Our local group is gravitationally bound together — consisting of us, Andromeda, the Triangulum galaxy and perhaps 50 other much smaller dwarfs — and will eventually merge together to form a single bound structure a few hundred thousand light years across. (More or less depending on the size of the bound structure.) Most groups and clusters will eventually encounter this fate: with all the bound galaxies within them merging together to form a single, giant elliptical a few hundred thousand light years across, a structure which will remain for approximately 10¹⁵ years. At that point, 100,000 times the present age of the Universe, the last stars will have burned through their fuel and faded into darkness, with only very rare flares and collisions igniting fusion once again, until these objects themselves begin to gravitationally dissociate on timescales of 10¹⁷ to 10²² years.
But these individual large groups will accelerate away from one another thanks to dark energy, and so will never have the opportunity to encounter one another or communicate with one another for very long. For example, if we were to send out signals today, from our location, at the speed of light, we’d only be able to reach 3% of the galaxies in our observable Universe today; the rest are already forever beyond our reach. So an individual, bound group-or-cluster is as much as we can hope for, with a “smallish” one like our own — comprising most of them — containing around one trillion (10¹²) stars, and the largest ones (like the future of the Coma cluster) containing closer to 10¹⁵ stars.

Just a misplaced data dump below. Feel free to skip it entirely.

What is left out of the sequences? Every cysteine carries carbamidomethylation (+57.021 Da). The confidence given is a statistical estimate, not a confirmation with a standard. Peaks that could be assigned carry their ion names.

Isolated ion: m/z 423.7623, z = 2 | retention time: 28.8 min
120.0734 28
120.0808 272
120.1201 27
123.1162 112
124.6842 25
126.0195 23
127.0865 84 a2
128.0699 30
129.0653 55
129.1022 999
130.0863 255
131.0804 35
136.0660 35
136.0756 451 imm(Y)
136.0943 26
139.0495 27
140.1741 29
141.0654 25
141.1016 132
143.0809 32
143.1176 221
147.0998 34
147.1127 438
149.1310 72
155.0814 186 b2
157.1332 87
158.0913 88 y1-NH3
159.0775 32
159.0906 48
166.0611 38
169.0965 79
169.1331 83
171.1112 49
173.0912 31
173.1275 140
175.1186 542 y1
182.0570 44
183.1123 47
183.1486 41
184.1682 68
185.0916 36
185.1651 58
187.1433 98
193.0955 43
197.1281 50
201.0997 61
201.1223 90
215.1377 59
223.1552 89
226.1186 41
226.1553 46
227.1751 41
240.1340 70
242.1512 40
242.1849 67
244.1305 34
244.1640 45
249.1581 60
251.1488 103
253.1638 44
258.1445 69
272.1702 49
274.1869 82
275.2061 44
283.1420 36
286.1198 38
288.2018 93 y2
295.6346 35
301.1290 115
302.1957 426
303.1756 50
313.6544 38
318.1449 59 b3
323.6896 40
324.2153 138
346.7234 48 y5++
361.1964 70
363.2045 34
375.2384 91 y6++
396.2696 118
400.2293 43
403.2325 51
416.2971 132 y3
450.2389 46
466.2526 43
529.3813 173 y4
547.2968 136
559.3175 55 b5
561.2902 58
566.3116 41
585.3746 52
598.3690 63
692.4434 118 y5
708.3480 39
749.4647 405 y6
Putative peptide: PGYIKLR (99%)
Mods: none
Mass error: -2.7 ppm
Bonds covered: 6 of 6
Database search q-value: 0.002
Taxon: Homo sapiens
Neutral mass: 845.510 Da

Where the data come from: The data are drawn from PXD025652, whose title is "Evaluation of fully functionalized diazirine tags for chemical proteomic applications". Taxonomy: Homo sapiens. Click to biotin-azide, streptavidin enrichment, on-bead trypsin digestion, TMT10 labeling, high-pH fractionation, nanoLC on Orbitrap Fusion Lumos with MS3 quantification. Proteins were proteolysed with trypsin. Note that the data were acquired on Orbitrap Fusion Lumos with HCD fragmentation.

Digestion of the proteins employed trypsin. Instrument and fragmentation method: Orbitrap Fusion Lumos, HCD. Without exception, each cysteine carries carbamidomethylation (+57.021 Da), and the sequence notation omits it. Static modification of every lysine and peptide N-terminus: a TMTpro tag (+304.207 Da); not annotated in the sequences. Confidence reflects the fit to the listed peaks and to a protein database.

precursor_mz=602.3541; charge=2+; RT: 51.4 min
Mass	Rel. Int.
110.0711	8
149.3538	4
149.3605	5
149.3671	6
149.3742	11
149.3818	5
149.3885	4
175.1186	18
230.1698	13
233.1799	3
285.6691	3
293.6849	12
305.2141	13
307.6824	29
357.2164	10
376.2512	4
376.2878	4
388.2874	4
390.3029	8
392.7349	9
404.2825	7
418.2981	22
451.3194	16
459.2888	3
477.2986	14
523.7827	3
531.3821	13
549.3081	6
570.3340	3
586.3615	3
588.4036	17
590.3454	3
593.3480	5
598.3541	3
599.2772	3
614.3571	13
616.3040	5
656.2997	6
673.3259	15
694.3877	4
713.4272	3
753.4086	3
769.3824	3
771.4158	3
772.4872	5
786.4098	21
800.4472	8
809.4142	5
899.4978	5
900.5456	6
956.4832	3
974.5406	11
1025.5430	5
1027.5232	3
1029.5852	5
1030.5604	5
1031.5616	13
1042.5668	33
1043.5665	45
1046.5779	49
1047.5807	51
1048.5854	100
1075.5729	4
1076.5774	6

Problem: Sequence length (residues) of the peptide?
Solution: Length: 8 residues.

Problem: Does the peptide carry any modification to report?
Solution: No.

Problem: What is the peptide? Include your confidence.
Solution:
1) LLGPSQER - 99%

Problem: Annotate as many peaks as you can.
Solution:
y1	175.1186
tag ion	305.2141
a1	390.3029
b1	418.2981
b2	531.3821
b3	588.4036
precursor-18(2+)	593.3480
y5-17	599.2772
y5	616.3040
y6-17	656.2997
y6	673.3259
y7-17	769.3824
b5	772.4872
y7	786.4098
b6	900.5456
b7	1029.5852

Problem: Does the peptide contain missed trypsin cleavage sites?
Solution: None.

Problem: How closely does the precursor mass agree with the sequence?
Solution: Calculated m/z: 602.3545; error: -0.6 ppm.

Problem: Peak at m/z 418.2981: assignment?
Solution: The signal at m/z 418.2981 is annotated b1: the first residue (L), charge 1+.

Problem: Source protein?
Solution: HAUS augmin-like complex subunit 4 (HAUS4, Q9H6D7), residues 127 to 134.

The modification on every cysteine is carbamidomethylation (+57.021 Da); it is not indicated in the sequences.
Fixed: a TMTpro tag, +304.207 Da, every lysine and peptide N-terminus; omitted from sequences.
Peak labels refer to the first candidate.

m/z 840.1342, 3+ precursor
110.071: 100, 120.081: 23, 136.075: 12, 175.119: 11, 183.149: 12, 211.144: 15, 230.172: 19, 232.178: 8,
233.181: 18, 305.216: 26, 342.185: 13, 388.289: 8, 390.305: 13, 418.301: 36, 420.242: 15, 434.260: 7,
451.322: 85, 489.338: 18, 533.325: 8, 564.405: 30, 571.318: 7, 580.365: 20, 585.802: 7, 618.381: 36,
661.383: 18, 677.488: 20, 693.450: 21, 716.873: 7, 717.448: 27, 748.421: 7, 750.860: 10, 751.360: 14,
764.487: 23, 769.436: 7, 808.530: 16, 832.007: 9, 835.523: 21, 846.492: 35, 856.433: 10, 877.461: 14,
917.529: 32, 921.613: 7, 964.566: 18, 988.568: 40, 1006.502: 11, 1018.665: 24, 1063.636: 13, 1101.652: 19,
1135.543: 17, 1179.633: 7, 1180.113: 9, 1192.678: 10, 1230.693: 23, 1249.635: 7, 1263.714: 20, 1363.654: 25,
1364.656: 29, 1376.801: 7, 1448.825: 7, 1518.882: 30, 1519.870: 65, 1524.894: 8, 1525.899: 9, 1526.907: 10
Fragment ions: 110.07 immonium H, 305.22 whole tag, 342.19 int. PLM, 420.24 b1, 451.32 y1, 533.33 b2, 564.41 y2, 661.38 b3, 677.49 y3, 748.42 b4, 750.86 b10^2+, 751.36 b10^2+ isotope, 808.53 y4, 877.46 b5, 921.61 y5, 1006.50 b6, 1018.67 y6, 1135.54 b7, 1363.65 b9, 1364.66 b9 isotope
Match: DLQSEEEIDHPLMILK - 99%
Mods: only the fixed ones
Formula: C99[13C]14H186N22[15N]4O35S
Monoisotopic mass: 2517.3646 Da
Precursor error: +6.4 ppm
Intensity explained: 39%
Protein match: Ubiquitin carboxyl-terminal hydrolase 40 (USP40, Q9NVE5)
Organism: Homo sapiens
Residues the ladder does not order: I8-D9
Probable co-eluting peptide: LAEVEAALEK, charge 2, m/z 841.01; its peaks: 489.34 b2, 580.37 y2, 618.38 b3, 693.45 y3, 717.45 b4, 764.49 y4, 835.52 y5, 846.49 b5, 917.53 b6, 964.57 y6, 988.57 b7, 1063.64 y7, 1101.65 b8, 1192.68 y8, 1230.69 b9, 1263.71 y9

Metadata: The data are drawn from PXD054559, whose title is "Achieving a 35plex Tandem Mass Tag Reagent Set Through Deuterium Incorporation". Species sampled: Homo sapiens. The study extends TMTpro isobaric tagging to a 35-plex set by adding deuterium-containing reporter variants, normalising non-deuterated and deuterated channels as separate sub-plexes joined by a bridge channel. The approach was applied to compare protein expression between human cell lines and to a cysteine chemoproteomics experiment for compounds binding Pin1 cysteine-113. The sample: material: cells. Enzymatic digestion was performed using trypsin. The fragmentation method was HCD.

Meanwhile, if we want self-awareness, the best comparison we have is the human brain, which has around 100 billion (10¹¹) neurons with at least 100 trillion (10¹⁴) neural connections, with each neuron firing roughly 200 times per second. Given that the average human lives for around 2–3 billion seconds, that’s a lot of signals over a lifetime! It would take a network of trillions of stars confined within a volume under a million light years across and existing for 10¹⁵ years just in order to have something comparable to the number of neurons, neural connections and number of transmitted signals in a human brain. In other words, these total numbers — for a human brain and for a large, fully-formed end-state galaxy — are actually comparable to one another.
But the big difference is that neurons within a brain have a connected, defined structure, while stars within a bound galaxy or group rapidly move closer-and-farther from one another, under the influence of all the other stars and masses within a galaxy.
We think that this type of randomization of sources and orientations prevents any sort of coherent signal-structure from forming, but that may or may not be necessary. I’d say that based on what we know of how awareness emerges (and of brains in particular), there’s simply not enough coherent information going back-and-forth between various entities for this to be a possibility. But the number of total signals that can be exchanged on a galactic scale over the timescales that stars will exist is compelling and interesting, and seems to hold the potential for the amount of information exchanged to be comparable to the one thing we know to be self-aware. Still, it’s important to note that even if that were all it took, our galaxy would presently be the equivalent of a 6 hour old baby: not too bright. If there is a larger consciousness, it hasn’t emerged yet.
Moreover, we can say that the concept of an “Eternity,” which encompasses all the stars and galaxies in the Universe, is definitely far too grand, given the existence of dark energy and what’s known about the fate of our Universe. The only ways to test this, unfortunately, rely either on simulations (which have their own inherent flaws) or sitting around and waiting, and seeing what arises. Until a greater-scale intelligence tries to communicate with us by creating and sending an obviously “intelligent” signal, we’ll have only the Count of Monte Cristo option: wait and hope.